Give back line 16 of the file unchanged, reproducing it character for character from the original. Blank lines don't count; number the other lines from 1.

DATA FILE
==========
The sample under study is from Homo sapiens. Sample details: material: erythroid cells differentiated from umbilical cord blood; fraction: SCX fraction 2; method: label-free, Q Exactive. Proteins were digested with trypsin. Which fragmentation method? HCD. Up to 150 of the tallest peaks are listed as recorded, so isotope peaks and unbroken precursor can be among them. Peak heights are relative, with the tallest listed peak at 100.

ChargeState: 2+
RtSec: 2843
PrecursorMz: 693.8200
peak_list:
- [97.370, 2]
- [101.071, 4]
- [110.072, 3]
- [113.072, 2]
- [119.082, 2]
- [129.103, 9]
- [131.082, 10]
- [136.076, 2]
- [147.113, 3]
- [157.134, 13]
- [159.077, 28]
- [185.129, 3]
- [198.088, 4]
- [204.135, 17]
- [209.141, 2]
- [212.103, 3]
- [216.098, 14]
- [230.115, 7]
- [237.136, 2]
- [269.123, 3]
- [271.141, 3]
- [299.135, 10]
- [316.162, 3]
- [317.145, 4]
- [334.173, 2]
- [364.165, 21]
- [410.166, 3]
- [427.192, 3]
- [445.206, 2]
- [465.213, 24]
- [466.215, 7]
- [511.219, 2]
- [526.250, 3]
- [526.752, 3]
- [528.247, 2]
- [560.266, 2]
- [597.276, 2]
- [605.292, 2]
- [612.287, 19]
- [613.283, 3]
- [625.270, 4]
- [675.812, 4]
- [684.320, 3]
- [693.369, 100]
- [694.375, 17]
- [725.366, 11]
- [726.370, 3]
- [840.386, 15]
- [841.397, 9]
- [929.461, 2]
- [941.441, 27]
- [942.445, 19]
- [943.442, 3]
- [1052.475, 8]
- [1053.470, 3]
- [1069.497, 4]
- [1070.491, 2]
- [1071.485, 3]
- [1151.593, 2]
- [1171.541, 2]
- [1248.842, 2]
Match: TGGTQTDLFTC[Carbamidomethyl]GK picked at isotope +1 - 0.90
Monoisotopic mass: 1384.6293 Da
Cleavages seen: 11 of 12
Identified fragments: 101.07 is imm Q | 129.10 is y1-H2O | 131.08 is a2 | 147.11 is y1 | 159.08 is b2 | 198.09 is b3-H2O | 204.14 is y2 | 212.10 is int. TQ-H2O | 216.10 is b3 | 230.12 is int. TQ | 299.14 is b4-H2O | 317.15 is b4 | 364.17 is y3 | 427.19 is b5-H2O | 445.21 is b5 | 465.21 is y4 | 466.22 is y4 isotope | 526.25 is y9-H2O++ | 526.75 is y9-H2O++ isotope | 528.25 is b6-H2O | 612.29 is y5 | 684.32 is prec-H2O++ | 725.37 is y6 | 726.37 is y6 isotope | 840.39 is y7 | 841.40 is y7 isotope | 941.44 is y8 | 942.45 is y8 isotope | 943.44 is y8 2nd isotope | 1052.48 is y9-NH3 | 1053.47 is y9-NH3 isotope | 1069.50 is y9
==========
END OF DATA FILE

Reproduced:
- [159.077, 28]